Instead of examining previously mentioned environmental attributes, this paper studies the agreement between objective and perceived walking times from respondents’ residences to different locations. Only few studies examined the agreement between objective and perceived walking distances/times to date. Jilcott et al.  and Macintyre et al. , for example, observed a fair agreement between objective and perceived walking distances to parks, gyms, and schools, while McCormack et al.  and Lackey & Kaczynski  noticed only a poor agreement for these destinations. Besides general agreement, some studies also studied the degree of underestimation or overestimation. In both Jilcott et al.  and McCormack et al. , it was concluded that on average the perceived walking distance to several destinations is greater than the objective walking distance, presumably because people can be unaware of the existence certain close facilities. An overestimation of walking distance in self-reported data was also identified in many earlier studies [30, 35–37].
The agreement between objective and perceived walking distances/times can depend on several factors, with PA having the strongest influence. Because of greater environmental exposure and concomitant locational awareness, active people not only have a better perception of the previously mentioned attributes such as walkability and connectivity, but they can also make more accurate estimates of walking distances/times [33, 34]. Regarding shops, McCormack et al.  found that less active people overestimate the distance in comparison to their active counterparts. Looking at distances to parks, Lackey & Kaczynski  concluded that people who did at least some park-based PA can more accurately appraise walking distances, since they experience more intimate and slow speed interaction with the places resulting in better distance estimates [20, 22, 28, 29, 38]. However, reasoning also works the other way around: people with a good mental map of the environment might be more likely to be physically active, because they are more familiar with the local environment. However, to date, no literature was found to substantiate this direction of causation. Next to PA, other factors have also been tested. McCormack et al.  observed, for instance, that people from high walkable neighbourhoods in Adelaide (Australia) overestimated distances to several destinations. Also, it has been pointed out that people overestimate short and well-known routes and underestimate long and less-known routes [30, 35, 39, 40]. Considering other socio-demographic variables, Lackey & Kaczynski  concluded that younger, high educated, and normal weighted people have higher odds of achieving a match between objective and perceived proximity to parks in Ontario (Canada).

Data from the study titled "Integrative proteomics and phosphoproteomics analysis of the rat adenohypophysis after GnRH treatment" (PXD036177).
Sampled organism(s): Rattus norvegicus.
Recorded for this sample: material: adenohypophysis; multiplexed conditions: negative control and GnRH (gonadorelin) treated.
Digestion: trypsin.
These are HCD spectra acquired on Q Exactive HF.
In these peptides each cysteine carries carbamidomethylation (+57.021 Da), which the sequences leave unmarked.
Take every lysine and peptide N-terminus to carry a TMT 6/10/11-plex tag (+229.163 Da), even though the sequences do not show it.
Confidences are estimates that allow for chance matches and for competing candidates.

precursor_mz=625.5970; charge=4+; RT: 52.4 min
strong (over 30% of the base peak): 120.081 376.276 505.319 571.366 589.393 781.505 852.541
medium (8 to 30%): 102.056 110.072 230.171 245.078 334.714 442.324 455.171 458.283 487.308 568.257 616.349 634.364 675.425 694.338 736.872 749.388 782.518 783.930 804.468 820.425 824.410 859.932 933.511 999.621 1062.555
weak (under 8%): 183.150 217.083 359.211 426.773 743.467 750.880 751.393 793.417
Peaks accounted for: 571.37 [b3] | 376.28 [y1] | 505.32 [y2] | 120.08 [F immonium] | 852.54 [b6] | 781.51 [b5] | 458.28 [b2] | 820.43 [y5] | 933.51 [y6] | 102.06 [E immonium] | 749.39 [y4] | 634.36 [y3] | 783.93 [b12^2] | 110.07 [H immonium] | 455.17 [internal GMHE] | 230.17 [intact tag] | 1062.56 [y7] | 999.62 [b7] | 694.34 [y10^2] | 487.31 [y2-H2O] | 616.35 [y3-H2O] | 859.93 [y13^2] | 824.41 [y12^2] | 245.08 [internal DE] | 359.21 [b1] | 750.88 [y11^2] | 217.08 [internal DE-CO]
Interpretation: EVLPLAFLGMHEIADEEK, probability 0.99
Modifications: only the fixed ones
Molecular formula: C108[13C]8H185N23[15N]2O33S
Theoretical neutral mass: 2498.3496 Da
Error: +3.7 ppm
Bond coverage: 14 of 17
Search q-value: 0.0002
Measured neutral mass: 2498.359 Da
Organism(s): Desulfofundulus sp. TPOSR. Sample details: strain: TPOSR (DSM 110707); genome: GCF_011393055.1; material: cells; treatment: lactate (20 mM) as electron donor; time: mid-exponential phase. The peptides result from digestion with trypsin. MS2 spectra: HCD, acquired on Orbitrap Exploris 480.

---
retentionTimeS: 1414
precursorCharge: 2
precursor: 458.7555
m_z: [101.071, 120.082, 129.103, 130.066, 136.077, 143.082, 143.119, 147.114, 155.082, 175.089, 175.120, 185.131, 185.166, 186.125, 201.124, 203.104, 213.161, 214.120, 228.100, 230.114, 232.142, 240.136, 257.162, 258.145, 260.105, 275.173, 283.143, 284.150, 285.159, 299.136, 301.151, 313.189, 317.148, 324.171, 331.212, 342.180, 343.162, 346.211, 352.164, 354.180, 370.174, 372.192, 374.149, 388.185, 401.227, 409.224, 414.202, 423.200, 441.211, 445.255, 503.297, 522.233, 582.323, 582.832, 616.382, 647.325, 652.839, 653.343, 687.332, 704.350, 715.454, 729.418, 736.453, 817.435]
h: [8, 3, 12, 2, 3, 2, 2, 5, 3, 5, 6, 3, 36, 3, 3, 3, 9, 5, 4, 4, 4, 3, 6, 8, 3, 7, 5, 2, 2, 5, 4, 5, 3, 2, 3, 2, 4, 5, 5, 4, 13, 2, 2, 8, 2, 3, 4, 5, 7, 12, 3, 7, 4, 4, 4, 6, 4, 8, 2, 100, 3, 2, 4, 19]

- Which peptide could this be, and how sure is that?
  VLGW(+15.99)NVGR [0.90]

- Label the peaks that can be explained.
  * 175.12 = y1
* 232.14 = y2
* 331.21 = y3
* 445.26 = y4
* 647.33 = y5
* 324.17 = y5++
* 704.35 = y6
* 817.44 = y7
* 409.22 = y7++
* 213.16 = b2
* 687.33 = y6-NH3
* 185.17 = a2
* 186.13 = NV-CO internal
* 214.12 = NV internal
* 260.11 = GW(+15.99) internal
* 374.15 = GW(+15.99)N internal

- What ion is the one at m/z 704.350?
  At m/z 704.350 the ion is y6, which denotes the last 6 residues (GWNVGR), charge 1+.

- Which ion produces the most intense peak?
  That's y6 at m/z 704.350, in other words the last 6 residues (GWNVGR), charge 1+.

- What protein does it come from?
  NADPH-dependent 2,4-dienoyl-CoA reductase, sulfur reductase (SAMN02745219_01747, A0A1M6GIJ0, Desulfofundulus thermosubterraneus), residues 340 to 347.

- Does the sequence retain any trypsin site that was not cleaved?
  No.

This study seeks to add to the knowledge base surrounding the above discussion by bringing additional evidence to the fore that sheds new light on the differential effects of objective and perceived access to urban destinations on physical activity.
The first objective is to analyze the agreement between objective and perceived walking times for residents from the city of Ghent. This is done by comparing objective and perceived walking times from one’s residence to different facilities (e.g. bakery, restaurant, and swimming pool etc.). The second objective is to test whether or not this agreement depends on PA, neighbourhood walkability, gender, educational level, body mass index (BMI), and age. It will be determined whether the degree of underestimation or overestimation differs depending on the previously mentioned factors.